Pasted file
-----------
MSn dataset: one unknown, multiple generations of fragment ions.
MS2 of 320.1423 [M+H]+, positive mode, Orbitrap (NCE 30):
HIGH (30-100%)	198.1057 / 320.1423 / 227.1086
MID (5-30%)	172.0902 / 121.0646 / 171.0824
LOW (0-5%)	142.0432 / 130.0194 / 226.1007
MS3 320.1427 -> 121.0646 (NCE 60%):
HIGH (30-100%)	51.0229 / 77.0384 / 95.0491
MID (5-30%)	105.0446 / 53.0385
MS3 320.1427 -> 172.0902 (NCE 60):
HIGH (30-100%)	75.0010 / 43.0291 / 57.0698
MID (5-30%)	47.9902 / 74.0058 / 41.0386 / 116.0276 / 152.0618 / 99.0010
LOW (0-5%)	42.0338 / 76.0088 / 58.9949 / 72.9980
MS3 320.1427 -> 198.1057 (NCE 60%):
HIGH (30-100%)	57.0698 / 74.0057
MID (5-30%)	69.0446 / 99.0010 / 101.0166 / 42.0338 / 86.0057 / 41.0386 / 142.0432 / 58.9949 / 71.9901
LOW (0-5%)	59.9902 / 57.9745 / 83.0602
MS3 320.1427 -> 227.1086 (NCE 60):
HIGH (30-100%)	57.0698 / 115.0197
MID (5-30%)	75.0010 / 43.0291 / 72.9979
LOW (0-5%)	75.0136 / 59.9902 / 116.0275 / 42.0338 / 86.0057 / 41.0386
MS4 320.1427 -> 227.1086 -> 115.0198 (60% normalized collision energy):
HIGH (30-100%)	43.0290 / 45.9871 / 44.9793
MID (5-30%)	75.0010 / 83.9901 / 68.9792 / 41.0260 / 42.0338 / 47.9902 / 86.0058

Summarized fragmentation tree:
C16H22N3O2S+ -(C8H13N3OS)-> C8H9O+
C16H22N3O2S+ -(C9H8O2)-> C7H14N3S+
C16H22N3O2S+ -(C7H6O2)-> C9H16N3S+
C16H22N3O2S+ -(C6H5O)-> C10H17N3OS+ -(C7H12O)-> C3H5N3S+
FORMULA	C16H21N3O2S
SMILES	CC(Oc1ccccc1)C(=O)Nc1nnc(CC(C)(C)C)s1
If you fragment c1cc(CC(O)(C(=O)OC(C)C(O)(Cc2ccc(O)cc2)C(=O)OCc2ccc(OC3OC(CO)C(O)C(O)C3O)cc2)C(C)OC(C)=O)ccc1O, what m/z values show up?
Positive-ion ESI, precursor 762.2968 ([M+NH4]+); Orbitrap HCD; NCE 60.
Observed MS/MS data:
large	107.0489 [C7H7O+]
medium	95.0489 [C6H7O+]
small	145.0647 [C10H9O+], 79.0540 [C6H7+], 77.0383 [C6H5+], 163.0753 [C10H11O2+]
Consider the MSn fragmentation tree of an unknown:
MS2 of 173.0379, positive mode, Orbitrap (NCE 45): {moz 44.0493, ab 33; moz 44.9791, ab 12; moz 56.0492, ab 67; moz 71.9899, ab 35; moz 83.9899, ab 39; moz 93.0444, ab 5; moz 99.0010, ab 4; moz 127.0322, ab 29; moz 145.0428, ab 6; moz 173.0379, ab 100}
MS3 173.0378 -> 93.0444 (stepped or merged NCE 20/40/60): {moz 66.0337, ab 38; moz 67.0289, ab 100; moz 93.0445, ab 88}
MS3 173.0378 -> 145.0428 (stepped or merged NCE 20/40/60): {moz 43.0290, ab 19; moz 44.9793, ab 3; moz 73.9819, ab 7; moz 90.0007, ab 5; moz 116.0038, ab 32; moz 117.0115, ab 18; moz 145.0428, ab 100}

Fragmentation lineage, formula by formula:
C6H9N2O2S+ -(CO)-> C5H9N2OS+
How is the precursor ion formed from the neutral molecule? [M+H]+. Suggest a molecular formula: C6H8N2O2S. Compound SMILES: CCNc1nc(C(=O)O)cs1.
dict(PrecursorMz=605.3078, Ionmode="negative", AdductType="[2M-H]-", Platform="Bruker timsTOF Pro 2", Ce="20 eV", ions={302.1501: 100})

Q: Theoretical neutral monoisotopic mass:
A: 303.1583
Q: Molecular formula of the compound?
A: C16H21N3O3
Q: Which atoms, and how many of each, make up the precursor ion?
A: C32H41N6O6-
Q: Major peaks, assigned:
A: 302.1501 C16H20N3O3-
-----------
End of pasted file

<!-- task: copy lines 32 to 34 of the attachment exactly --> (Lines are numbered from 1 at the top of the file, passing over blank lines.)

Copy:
Positive-ion ESI, precursor 762.2968 ([M+NH4]+); Orbitrap HCD; NCE 60.
Observed MS/MS data:
large	107.0489 [C7H7O+]